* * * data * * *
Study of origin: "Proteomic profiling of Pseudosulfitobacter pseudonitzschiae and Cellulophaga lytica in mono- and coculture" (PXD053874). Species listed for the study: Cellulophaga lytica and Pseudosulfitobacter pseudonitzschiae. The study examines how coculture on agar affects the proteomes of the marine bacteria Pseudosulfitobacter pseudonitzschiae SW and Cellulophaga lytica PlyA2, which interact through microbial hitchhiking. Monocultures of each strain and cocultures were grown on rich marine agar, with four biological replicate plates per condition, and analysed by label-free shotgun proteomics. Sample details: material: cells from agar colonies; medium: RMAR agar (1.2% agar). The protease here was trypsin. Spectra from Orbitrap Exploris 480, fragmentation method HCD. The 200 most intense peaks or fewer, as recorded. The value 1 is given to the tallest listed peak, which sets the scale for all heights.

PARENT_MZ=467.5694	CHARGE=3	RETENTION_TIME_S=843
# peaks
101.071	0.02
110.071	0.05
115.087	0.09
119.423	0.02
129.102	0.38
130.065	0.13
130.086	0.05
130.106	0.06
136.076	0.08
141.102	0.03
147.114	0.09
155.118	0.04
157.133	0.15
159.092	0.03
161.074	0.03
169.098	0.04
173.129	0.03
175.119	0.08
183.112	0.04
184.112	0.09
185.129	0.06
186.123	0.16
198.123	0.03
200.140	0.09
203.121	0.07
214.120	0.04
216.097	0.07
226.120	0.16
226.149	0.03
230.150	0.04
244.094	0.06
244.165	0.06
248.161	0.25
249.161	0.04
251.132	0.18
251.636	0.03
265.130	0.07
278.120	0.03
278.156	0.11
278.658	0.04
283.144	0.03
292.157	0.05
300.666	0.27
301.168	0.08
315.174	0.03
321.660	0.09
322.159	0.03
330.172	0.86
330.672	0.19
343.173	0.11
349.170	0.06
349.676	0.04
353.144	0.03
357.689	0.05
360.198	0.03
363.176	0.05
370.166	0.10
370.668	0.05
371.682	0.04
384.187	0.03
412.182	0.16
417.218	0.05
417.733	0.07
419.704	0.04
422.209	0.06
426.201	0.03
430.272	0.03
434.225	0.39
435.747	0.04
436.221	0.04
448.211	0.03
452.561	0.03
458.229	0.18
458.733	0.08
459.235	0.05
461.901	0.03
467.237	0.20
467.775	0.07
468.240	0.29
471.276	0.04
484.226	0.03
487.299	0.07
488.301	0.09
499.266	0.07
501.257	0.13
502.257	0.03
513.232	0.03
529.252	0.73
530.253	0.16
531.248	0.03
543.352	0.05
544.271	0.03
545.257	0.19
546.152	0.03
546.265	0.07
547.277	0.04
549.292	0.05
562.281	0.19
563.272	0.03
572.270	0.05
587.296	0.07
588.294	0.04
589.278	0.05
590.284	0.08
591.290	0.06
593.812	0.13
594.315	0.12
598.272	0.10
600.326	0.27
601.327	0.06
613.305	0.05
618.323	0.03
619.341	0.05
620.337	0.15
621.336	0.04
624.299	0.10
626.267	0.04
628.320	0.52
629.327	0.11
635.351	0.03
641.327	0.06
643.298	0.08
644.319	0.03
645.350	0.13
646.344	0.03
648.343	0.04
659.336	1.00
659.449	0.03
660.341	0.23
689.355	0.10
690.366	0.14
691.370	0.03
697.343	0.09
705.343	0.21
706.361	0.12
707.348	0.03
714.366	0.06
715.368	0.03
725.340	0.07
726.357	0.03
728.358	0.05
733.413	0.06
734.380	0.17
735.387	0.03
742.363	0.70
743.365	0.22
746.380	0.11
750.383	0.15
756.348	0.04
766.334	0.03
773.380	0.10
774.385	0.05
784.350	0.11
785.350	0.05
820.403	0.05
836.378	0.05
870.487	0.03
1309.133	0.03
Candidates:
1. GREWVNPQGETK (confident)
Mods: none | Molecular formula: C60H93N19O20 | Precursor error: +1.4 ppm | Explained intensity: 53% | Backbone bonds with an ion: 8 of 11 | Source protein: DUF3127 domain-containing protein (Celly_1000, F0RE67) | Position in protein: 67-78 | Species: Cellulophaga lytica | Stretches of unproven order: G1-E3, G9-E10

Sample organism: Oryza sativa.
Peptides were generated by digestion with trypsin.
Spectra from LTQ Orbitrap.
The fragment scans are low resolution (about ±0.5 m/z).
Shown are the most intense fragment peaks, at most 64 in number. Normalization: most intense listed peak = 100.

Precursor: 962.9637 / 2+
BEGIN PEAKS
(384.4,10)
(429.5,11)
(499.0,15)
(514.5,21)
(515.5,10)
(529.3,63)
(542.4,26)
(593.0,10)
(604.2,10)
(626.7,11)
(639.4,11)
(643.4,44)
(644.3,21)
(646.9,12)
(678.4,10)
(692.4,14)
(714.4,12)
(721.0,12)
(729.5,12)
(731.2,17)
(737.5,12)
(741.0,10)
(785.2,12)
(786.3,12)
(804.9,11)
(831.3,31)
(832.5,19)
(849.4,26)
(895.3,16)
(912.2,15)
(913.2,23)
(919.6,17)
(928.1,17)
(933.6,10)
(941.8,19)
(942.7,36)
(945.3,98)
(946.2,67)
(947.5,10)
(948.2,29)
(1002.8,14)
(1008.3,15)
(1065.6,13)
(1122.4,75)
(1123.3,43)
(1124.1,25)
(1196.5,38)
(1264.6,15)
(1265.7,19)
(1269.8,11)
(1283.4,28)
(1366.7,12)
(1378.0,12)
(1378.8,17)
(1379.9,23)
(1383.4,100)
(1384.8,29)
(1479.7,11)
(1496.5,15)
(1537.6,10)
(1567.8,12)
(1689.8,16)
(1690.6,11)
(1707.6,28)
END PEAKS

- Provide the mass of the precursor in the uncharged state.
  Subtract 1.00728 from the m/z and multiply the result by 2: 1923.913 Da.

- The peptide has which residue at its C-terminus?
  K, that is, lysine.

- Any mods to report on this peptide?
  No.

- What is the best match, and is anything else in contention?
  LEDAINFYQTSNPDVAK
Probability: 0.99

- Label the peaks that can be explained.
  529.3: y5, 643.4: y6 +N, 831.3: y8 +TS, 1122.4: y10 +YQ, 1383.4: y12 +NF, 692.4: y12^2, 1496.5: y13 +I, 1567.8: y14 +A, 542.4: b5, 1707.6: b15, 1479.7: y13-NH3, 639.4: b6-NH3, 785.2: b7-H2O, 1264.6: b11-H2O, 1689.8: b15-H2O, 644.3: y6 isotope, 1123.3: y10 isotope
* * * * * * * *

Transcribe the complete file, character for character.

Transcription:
Study of origin: "Proteomic profiling of Pseudosulfitobacter pseudonitzschiae and Cellulophaga lytica in mono- and coculture" (PXD053874). Species listed for the study: Cellulophaga lytica and Pseudosulfitobacter pseudonitzschiae. The study examines how coculture on agar affects the proteomes of the marine bacteria Pseudosulfitobacter pseudonitzschiae SW and Cellulophaga lytica PlyA2, which interact through microbial hitchhiking. Monocultures of each strain and cocultures were grown on rich marine agar, with four biological replicate plates per condition, and analysed by label-free shotgun proteomics. Sample details: material: cells from agar colonies; medium: RMAR agar (1.2% agar). The protease here was trypsin. Spectra from Orbitrap Exploris 480, fragmentation method HCD. The 200 most intense peaks or fewer, as recorded. The value 1 is given to the tallest listed peak, which sets the scale for all heights.

PARENT_MZ=467.5694	CHARGE=3	RETENTION_TIME_S=843
# peaks
101.071	0.02
110.071	0.05
115.087	0.09
119.423	0.02
129.102	0.38
130.065	0.13
130.086	0.05
130.106	0.06
136.076	0.08
141.102	0.03
147.114	0.09
155.118	0.04
157.133	0.15
159.092	0.03
161.074	0.03
169.098	0.04
173.129	0.03
175.119	0.08
183.112	0.04
184.112	0.09
185.129	0.06
186.123	0.16
198.123	0.03
200.140	0.09
203.121	0.07
214.120	0.04
216.097	0.07
226.120	0.16
226.149	0.03
230.150	0.04
244.094	0.06
244.165	0.06
248.161	0.25
249.161	0.04
251.132	0.18
251.636	0.03
265.130	0.07
278.120	0.03
278.156	0.11
278.658	0.04
283.144	0.03
292.157	0.05
300.666	0.27
301.168	0.08
315.174	0.03
321.660	0.09
322.159	0.03
330.172	0.86
330.672	0.19
343.173	0.11
349.170	0.06
349.676	0.04
353.144	0.03
357.689	0.05
360.198	0.03
363.176	0.05
370.166	0.10
370.668	0.05
371.682	0.04
384.187	0.03
412.182	0.16
417.218	0.05
417.733	0.07
419.704	0.04
422.209	0.06
426.201	0.03
430.272	0.03
434.225	0.39
435.747	0.04
436.221	0.04
448.211	0.03
452.561	0.03
458.229	0.18
458.733	0.08
459.235	0.05
461.901	0.03
467.237	0.20
467.775	0.07
468.240	0.29
471.276	0.04
484.226	0.03
487.299	0.07
488.301	0.09
499.266	0.07
501.257	0.13
502.257	0.03
513.232	0.03
529.252	0.73
530.253	0.16
531.248	0.03
543.352	0.05
544.271	0.03
545.257	0.19
546.152	0.03
546.265	0.07
547.277	0.04
549.292	0.05
562.281	0.19
563.272	0.03
572.270	0.05
587.296	0.07
588.294	0.04
589.278	0.05
590.284	0.08
591.290	0.06
593.812	0.13
594.315	0.12
598.272	0.10
600.326	0.27
601.327	0.06
613.305	0.05
618.323	0.03
619.341	0.05
620.337	0.15
621.336	0.04
624.299	0.10
626.267	0.04
628.320	0.52
629.327	0.11
635.351	0.03
641.327	0.06
643.298	0.08
644.319	0.03
645.350	0.13
646.344	0.03
648.343	0.04
659.336	1.00
659.449	0.03
660.341	0.23
689.355	0.10
690.366	0.14
691.370	0.03
697.343	0.09
705.343	0.21
706.361	0.12
707.348	0.03
714.366	0.06
715.368	0.03
725.340	0.07
726.357	0.03
728.358	0.05
733.413	0.06
734.380	0.17
735.387	0.03
742.363	0.70
743.365	0.22
746.380	0.11
750.383	0.15
756.348	0.04
766.334	0.03
773.380	0.10
774.385	0.05
784.350	0.11
785.350	0.05
820.403	0.05
836.378	0.05
870.487	0.03
1309.133	0.03
Candidates:
1. GREWVNPQGETK (confident)
Mods: none | Molecular formula: C60H93N19O20 | Precursor error: +1.4 ppm | Explained intensity: 53% | Backbone bonds with an ion: 8 of 11 | Source protein: DUF3127 domain-containing protein (Celly_1000, F0RE67) | Position in protein: 67-78 | Species: Cellulophaga lytica | Stretches of unproven order: G1-E3, G9-E10

Sample organism: Oryza sativa.
Peptides were generated by digestion with trypsin.
Spectra from LTQ Orbitrap.
The fragment scans are low resolution (about ±0.5 m/z).
Shown are the most intense fragment peaks, at most 64 in number. Normalization: most intense listed peak = 100.

Precursor: 962.9637 / 2+
BEGIN PEAKS
(384.4,10)
(429.5,11)
(499.0,15)
(514.5,21)
(515.5,10)
(529.3,63)
(542.4,26)
(593.0,10)
(604.2,10)
(626.7,11)
(639.4,11)
(643.4,44)
(644.3,21)
(646.9,12)
(678.4,10)
(692.4,14)
(714.4,12)
(721.0,12)
(729.5,12)
(731.2,17)
(737.5,12)
(741.0,10)
(785.2,12)
(786.3,12)
(804.9,11)
(831.3,31)
(832.5,19)
(849.4,26)
(895.3,16)
(912.2,15)
(913.2,23)
(919.6,17)
(928.1,17)
(933.6,10)
(941.8,19)
(942.7,36)
(945.3,98)
(946.2,67)
(947.5,10)
(948.2,29)
(1002.8,14)
(1008.3,15)
(1065.6,13)
(1122.4,75)
(1123.3,43)
(1124.1,25)
(1196.5,38)
(1264.6,15)
(1265.7,19)
(1269.8,11)
(1283.4,28)
(1366.7,12)
(1378.0,12)
(1378.8,17)
(1379.9,23)
(1383.4,100)
(1384.8,29)
(1479.7,11)
(1496.5,15)
(1537.6,10)
(1567.8,12)
(1689.8,16)
(1690.6,11)
(1707.6,28)
END PEAKS

- Provide the mass of the precursor in the uncharged state.
  Subtract 1.00728 from the m/z and multiply the result by 2: 1923.913 Da.

- The peptide has which residue at its C-terminus?
  K, that is, lysine.

- Any mods to report on this peptide?
  No.

- What is the best match, and is anything else in contention?
  LEDAINFYQTSNPDVAK
Probability: 0.99

- Label the peaks that can be explained.
  529.3: y5, 643.4: y6 +N, 831.3: y8 +TS, 1122.4: y10 +YQ, 1383.4: y12 +NF, 692.4: y12^2, 1496.5: y13 +I, 1567.8: y14 +A, 542.4: b5, 1707.6: b15, 1479.7: y13-NH3, 639.4: b6-NH3, 785.2: b7-H2O, 1264.6: b11-H2O, 1689.8: b15-H2O, 644.3: y6 isotope, 1123.3: y10 isotope